The first of the three railroads down on their numbers by a third is the Baltimore & Ohio with two cars, as is the Erie & Lackawanna with only one car photographed. However, the latter was a new reporting mark as the railroad only came into existence in 1960 with the merger of the Erie and the Delaware, Lackawanna & Western Railroad. Also seen was a New Jersey Indiana & Illinois railroad car, a Wabash subsidiary, whose one car means that the Wabash representation is down by a third too.

Coming in lower still is the Rock Island with the one car ,which is half the number expected, go figure? Finally, the Canadian National with 2 cars is a quarter of the number expected by the national fleet average for North American cars, but may well be in line with the number of cars interchanged with the United States?

Freight cars I can't readily account for with the data I have to hand are the three NWX and one NADX reefers. No doubt more information will come to light at some point.

Disclaimer: Of course now that I've posted this piece and had chance to reflect and think upon it, I realise that I've forgotten to add that terms and conditions apply, errors and omissions excepted, and numbers can go down as well as up, or something like that. Also I've made some egregious assumptions too. Playing rough and ready with the statistics, but hey that is what they are there for, right?

Freight Car Roster 1

I have a few freight cars, more than I've shown here on my blog, as most are still works in progress. When I show works in progress I like to at least show some progress that amounts to more than just opened the box and plonked it down on the track. At least showing the change of wheels, trucks and couplers as necessary to bring my freight cars to the standards I set for the layout, which may seem idiosyncratic, but that's me.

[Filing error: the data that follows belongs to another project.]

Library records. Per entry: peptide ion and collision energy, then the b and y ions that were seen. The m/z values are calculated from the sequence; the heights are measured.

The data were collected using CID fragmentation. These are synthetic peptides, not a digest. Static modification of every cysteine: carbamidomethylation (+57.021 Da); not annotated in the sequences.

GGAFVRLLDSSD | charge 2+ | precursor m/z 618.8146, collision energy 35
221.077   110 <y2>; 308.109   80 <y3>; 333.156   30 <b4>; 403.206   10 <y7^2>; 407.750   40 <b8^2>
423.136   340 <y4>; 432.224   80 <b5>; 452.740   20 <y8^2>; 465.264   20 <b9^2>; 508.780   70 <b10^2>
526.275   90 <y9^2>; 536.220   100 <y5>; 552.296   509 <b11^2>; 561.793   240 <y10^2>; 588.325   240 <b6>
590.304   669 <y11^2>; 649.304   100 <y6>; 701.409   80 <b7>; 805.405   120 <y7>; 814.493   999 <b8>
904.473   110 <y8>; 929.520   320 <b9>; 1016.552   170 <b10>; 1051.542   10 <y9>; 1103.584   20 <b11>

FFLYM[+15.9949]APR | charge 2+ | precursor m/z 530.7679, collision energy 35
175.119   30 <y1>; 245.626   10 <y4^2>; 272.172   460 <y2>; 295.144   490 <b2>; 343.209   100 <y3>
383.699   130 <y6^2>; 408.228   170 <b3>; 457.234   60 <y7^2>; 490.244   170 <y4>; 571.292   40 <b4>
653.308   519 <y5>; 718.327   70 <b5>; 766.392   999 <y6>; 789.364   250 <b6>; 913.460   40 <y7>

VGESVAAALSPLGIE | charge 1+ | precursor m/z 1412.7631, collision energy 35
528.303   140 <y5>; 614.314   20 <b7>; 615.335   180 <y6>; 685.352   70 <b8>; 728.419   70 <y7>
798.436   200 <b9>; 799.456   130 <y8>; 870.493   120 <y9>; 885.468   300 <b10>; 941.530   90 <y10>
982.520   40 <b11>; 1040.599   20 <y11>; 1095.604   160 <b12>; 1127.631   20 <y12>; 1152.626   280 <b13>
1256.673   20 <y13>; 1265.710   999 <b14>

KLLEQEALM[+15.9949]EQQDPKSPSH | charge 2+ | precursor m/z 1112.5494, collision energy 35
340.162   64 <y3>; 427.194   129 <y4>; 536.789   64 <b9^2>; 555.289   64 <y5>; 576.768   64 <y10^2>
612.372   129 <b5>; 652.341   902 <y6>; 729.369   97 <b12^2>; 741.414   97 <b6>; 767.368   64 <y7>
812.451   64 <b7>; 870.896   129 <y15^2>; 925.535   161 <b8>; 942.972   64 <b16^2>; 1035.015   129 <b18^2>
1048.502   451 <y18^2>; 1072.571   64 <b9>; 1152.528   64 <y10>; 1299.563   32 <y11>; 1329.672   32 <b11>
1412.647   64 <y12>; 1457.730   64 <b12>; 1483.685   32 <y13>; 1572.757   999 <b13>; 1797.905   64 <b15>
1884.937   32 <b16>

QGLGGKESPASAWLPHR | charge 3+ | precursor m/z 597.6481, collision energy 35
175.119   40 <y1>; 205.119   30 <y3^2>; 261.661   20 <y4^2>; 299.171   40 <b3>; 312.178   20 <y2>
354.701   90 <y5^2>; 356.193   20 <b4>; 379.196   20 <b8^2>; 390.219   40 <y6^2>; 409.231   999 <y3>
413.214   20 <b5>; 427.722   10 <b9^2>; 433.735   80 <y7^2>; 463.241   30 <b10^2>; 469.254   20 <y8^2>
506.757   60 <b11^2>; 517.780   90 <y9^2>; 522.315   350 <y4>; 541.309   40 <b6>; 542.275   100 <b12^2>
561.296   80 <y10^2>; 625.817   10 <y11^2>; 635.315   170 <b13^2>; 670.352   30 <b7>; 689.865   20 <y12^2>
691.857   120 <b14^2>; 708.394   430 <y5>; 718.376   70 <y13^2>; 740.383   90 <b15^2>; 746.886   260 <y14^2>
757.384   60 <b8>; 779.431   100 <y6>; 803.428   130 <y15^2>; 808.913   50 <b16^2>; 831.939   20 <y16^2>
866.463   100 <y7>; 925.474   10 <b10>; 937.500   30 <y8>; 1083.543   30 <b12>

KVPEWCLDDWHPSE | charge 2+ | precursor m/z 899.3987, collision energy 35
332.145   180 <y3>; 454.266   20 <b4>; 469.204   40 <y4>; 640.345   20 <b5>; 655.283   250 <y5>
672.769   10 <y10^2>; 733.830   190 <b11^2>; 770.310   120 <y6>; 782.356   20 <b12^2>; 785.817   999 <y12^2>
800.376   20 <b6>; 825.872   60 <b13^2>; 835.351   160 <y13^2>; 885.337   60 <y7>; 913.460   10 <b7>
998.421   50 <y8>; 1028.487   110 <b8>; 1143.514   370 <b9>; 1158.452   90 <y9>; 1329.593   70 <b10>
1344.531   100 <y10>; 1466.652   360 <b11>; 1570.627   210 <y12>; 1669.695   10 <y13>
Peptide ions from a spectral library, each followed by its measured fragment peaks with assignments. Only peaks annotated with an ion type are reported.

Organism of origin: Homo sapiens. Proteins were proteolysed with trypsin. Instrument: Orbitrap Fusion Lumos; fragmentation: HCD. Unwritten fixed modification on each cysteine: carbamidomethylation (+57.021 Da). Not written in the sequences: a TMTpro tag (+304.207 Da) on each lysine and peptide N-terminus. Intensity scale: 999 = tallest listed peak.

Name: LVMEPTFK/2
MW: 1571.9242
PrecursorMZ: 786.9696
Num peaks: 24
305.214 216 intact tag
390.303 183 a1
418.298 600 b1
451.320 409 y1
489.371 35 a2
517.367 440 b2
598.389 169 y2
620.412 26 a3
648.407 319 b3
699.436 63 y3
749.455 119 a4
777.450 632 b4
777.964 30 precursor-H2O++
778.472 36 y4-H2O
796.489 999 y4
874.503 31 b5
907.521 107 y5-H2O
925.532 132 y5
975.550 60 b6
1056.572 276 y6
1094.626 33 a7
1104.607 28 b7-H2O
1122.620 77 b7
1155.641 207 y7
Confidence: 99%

Now I'm basing my freight car roster on data I have about 1950s freight cars. So if I had a hundred freight cars, then very roughly the numbers would break down for the big six railroads as follows:

8 cars: New York Central
8 cars: Pennsylvania Railroad
4 cars: Atchison Topeka & Santa Fe 
4 cars: Chicago, Milwaukee, St. Paul & Pacific
4 cars: Southern Pacific ,
3 cars: Baltimore & Ohio

I then looked at all the railroads that go to Chicago, and or had some connection to the North Shore. This came from information about routing I've come across and from maps of the area. As far as I can ascertain there were six as follows:

3 cars: CB&Q
3 cars: C&NW
2 cars: IC
2 cars:  Rock Island
1 car: EJ&E
1 car: Soo Line

Then I looked at photographs of freight operations on the North Shore and came up with another fifteen railroads where I could clearly identify the reporting marks. I will choose to use national percentages for these lines too.

3 cars: SOU
3 cars: GN
2 cars: L&N
1 car: C&EI, CofG, D&H, E&L, GM&O, L&M, MC (NYC subsidiary), NJI&I, N&W, WM.

I also have to add the CNR too, and they had a large number of cars, but how many came South in 1948, I don't know?

I also need to add reefers from NADX, NWX, and tank cars

I also have other cars from my first project that I want to run. These include seven tank cars, two PFE reefers and a WP gondola. In addition I have extra cars from the SP and UP too. For a grand total of fourteen extra cars.

So it looks like my initial estimate of 61 freight cars has now risen to a grand total of 75.

At best guesstimate my total staging and online spots for cars comes to fifty cars, which by a rule of thumb means the layout will cope with about thirty, so I can see that I will have to rotate cars off the layout. No bad thing, but quite an eye opener.
More to follow on the photographic evidence.

CNS&M: Locomotive Sizes

Some people have asked how large is the Alligator locomotive #459?  So I thought some pictures of her with two of her sisters for comparison might be appreciated.

So let's start with the smallest steeple cab first, #450.

And now with  steeple cab #453.

And finally with a PS-1 boxcar.

She looks a bit of a beast, but in fact she is quite dainty in her own way.

Monday, 16 January 2012

CNS&M 457: Build Part 2

Well I put her back into the soldering shop, and as you can see she looked liked she had been through the wars afterwards. If I didn't know that this is all cosmetic stuff that is very easy to clean up, I think I would have been quite disheartened.